RE: Lyrebirds & mimicry

To: "'Birding-aus'" <>
Subject: RE: Lyrebirds & mimicry
From: "Osborn, Paul PR" <>
Date: Thu, 20 Nov 1997 14:39:43 +1100
I found Syd's message (as forwarded by Frank O'Connor) on Lyrebirds and
why mimicked birds aren't affected to a great degree very interesting.
Evidence to support his comments is available in the Superb Lyrebirds of
Tasmania. These were purposely introduced (to Mt. Field NP) from the
mainland. The Lyrebirds there now are descendants of the introduced ones
and include in their repertoires the call of the Eastern Whipbird. The
Whipbird is not present in Tasmania so the call has been learnt from
other Lyrebirds. It would be interesting to see if the call evolves over
time, with no Whipbirds to keep it 'true to the model'. 

What isn't explained in Syd's message is that some degree of song
learning from the local environment must happen otherwise we wouldn't
have Lyrebirds imitating chainsaws, trail bikes and (as I have heard in
Munghorn Gap Nature Reserve) rifle shots.
Paul Osborn
Research Scientist
BHP Research - Newcastle Labs
PO Box 188 Wallsend, NSW, 2287
Ph: (02) 49792705
VPN: 8843 2705
Fax: (02) 49792022

> ----------
> From:
> :
> Sent:         Thursday, 20 November 1997 9:06
> To:   
> Subject:      Re: tapes/mimicry
> This is a reply of interest to others that I received from Syd Curtis.
> ---------------------- Forwarded by Frank O'Connor/Argyle on 20/11/97
> 06:05
> AM ---------------------------
>  on 19/11/97 05:08:44 AM
> To:   Frank O'Connor/Argyle
> cc:
> Subject:  Re: tapes/mimicry
> >I have replied because I wondered what the response was
> >to birds that use mimicry such as lyrebirds, orioles, etc.  Does the
> >imitated species come running???
> >
> >Frank
> You've raised a very interesting topic, Frank.  The simple answer is
> that
> no the other species do not come running.  So why not?
> Aren't the imitations good enough?  Yes they certainly are.  Lyrebirds
> can
> copy almost any sound with great accuracy.  And as you no doubt know,
> quite
> poor tape recordings or inferior human imitations can call in a lot of
> species.
> There are two reasons why another species does not react to a
> lyrebird's
> imitation of its call.
> Firstly, when birds do react to playback it's because the bird is
> territorial and it's defending its territory.  This is mainly
> associated
> with breeding and out of the breeding season the bird won't react.
> Lyrebirds (both species) are winter breeders and the species whose
> calls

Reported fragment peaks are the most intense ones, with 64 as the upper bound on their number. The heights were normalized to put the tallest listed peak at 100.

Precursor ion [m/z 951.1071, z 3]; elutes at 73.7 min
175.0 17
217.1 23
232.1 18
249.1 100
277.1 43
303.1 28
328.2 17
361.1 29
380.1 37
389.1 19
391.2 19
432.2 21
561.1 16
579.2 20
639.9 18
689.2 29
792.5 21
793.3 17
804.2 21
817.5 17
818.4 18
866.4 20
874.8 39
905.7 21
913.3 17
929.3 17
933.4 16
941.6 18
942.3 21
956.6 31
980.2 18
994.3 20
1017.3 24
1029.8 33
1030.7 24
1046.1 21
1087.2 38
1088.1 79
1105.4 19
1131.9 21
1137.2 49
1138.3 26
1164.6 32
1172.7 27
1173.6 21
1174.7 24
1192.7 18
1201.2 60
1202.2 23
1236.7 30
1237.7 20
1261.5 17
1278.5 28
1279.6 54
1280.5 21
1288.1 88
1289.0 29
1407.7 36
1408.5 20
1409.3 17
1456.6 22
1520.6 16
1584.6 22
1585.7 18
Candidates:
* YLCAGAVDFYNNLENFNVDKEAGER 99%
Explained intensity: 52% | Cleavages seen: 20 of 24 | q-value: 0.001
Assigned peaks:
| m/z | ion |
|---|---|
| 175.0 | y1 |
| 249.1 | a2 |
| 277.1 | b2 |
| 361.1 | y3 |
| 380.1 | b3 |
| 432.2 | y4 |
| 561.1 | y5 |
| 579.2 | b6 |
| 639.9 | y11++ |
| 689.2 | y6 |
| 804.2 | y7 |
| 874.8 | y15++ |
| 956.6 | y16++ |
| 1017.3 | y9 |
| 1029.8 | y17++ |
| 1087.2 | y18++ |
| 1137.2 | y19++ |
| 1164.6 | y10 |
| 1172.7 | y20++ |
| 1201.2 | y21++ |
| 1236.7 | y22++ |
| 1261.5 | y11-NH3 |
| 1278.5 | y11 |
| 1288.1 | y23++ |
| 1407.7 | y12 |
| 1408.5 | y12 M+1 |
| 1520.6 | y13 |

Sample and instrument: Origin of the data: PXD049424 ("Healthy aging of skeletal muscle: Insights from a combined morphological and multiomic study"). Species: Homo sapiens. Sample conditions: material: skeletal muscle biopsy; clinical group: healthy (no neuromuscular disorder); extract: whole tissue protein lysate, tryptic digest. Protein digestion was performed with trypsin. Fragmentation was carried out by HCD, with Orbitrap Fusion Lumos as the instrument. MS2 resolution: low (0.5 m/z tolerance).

> the lyrebird is using are not.  They are mostly silent when the
> lyrebirds
> are in full voice.  Logrunners and Eastern Whipbirds do breed in
> winter in
> the Albert Lyrebird area, and it is noticeable that their calls are
> not
> included in the Albert Lyrebrd's breeding-season song.
> Secondly, the lyrebirds use only short sequences of calls of other
> species
> which they put into a largely continuous stream of sound.  It is
> apparent
> to a human listener that this stream of sound is all coming from the
> one
> source, and so it is likely that this is also apparent to other
> species -
> almost certain, in fact, for playback of lyrebird song will often
> bring up
> species that regularly dine at the lyrebird's table: they know it's a
> lyrebird and that he is turning over the litter and soil and  there
> will be
> pickings of soil/litter fauna too small for the lyrebird to bother
> about.
> Len Smith in one of his excellent lyrebird books has a remarkable
> photo of
> a Superb Lyrebird in the act of throwing away a Yellow Robin that got
> in
> his way!
> I have had Yellow Robins react in this way to playback of Albert
> Lyrebird
> song.  And I believe both Yellow Robins and Pilotbirds will do so with
> playback of Superb Lyrebird song.
> And before I'm taken to task for using playback, let me state my
> position:
> that I believe a limited amount of playback is justified if it is used
> in a
> way that leads to increased knowledge of the species or in some way
> assists
> in its conservation.  (Which causes a bird the greater distress -
> playback
> or mist-netting/banding?)
> Incidentally, the lyrebirds' breeding season song which includes so
> much
> 'mimicry', is learnt from other lyrebirds: they are not directly
> mimicking
> the other species, though hearing the other species keeps the
> lyrebirds
> copies true to the original models.  Albert Lyrebirds weave the
> mimicry and
> a few other sounds into a stereotyped song lasting about 50 seconds
> which
> they cycle over and over - the "albertcycle".  All the sounds come in
> exactly the same order each time.  And every male in a local area uses
> the
> SAME ALBERTCYCLE.  So they must be learning from older lyrebirds.
> With
> Superbs the 'mimicry' is random, but I suspect that were one to go to
> the
> trouble of listing all the mimicked sounds for each Superb in a lek
> area,
> it would be found that all had the same list.  Again learnt from older
> lyrebirds.
> Look out towards the middle of next year for an article on lyrebirds
> in
> "Nature Australia", the nature magazine of the Australian Museum.  I
> have
> reason to expect that it will have photos of the Superb from Len Smith
> and
> of the Albert from Glen Threlfo.  If so, it will be worth buying just
> for
> Glen's superb photos of this difficult species. (Until about 30 years
> ago,
> it had never been photographed in the wild at all, so shy is it.)
> Why not subscribe now, Frank, (if you don't already), and be sure of a
> copy?  It's a quality publication.  Annual subscription (4 issues) $33
> within Australia; two years for $63, three for $89.  The toll-free
> number
> is 1800 028 558.  (At least that was the case when the Autumn 1997
> issue
> was printed which is the one that happens to be on my desk at the
> moment.)
> Syd
> H Syd Curtis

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